Farm Progress is part of the Informa Markets Division of Informa PLC

This site is operated by a business or businesses owned by Informa PLC and all copyright resides with them. Informa PLC's registered office is 5 Howick Place, London SW1P 1WG. Registered in England and Wales. Number 8860726.

Serving: United States
2 piles of lime
LIME WHERE NEEDED: Lime can still be applied this spring if soil tests indicate low soil pH.

Maximize yields by adjusting soil pH

Corn Illustrated: Add lime to raise soil pH levels where soil tests indicate it's needed.

Proper soil pH is one of the most important factors for maximizing crop growth and potential yields.

What soil pH levels are needed by different crops? The pH values required by corn, soybeans, wheat and alfalfa are somewhat different for optimum performance. However, farmers grow different crops on the same ground and need a range of pH values that is suitable for most of the crops they grow. They can’t have constantly fluctuating levels of acidity or alkalinity to match different crops.

A pH neutral environment is suitable for most plants. However, corn likes soil pH values of 6.2 to 6.8, whereas soybeans can tolerate more acidic soils of 5.8 to 6.2. For uptake of nutrients by the roots of most crop plants, a proper balance of 6.0 to 6.8 pH value is essential. The Purdue University Corn and Soybean Field Guide recommends a pH of 6.0 to 6.8 for corn and soybeans on mineral soils. The pH for alfalfa should be 6.5 or higher.

Adjust pH levels

How can you adjust the pH values of soils on your farm? Most soils tend to become acidic over time due to weathering of soil minerals and release of acidifying metals, and leaching of calcium, potassium, magnesium and sodium. Decomposition of organic matter and application of ammonia-based fertilizers and their nutrification also contributes to acidic soils.

To maximize yields, you must balance soil pH depending on the crops you intend to grow. Balanced pH is so critical because it can affect nutrient availability, soil-applied herbicides and their degradation, potential for aluminum or iron toxicity, as well as nitrogen fixation by legumes.

For example, according to the Purdue field guide, phosphorus becomes less available at pH levels below 6.0. Manganese begins to be less available as soil pH rises above 6.5.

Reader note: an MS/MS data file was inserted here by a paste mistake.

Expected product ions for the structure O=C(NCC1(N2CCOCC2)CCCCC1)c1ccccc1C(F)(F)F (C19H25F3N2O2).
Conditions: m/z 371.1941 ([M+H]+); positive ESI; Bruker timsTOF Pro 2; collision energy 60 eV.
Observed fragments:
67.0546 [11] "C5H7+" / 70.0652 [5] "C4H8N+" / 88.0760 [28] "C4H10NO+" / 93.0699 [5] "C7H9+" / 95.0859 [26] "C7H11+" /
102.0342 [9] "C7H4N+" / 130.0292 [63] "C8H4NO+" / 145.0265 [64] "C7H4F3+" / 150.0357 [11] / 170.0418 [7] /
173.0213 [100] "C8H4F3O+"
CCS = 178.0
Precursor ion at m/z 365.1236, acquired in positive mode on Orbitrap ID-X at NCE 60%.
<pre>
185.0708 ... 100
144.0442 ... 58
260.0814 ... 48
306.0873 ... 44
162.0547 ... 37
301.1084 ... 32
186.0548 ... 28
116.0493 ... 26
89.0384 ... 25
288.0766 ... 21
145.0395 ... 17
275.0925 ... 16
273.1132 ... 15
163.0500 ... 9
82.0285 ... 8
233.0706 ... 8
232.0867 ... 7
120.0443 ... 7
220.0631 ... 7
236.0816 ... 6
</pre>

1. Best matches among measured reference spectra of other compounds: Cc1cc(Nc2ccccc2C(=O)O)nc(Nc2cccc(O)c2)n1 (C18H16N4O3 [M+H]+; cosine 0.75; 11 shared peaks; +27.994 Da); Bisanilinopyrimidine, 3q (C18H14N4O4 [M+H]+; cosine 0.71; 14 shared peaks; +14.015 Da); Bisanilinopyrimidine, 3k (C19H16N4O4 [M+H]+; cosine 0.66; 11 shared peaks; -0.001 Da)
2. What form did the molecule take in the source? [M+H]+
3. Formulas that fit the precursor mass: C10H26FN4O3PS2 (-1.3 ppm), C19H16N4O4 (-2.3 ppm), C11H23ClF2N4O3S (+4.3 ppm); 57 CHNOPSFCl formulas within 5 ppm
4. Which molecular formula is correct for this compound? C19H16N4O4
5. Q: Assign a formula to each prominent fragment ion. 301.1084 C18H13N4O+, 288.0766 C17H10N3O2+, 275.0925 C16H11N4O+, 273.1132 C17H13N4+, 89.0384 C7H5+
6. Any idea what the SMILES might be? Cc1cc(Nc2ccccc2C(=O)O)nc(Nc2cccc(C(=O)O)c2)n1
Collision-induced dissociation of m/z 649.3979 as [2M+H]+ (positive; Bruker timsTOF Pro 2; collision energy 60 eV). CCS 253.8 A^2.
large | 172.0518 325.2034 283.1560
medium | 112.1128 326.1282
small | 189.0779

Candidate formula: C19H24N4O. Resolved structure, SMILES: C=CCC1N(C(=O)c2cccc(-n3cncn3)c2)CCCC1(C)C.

For effective soil pH management, soil testing every two to three years for every field is important. Soil samples should be collected at the same time every year.

Soil testing is even more important this spring since lower-yielding fields last year could not use all available nutrients. We can’t estimate what is left over after the leaching caused by rains last fall and this winter.

Liming factors

Liming to increase soil pH of acidic soils is based on soil type, tillage depth and lime quality. Clay soils with lots of organic matter require larger amounts of lime than sandy soils with low organic content to correct a pH deficiency.

Fine lime with smaller particles dissolves faster and neutralizes soil acidity more quickly than coarse lime. There are many types of liming materials available.

Soil type, level of acidity, crop to be grown, and type and depth of tillage would determine the amount of lime you need to apply. Please check with your local supplier.

Nanda is director of genetics for Seed Genetics Direct, Jeffersonville, Ohio. Email him at dave.nanda@gmail.com or call 317-910-9876.

TAGS: Fertilizer
Hide comments

Comments

  • Allowed HTML tags: <em> <strong> <blockquote> <br> <p>

Plain text

  • No HTML tags allowed.
  • Web page addresses and e-mail addresses turn into links automatically.
  • Lines and paragraphs break automatically.
Publish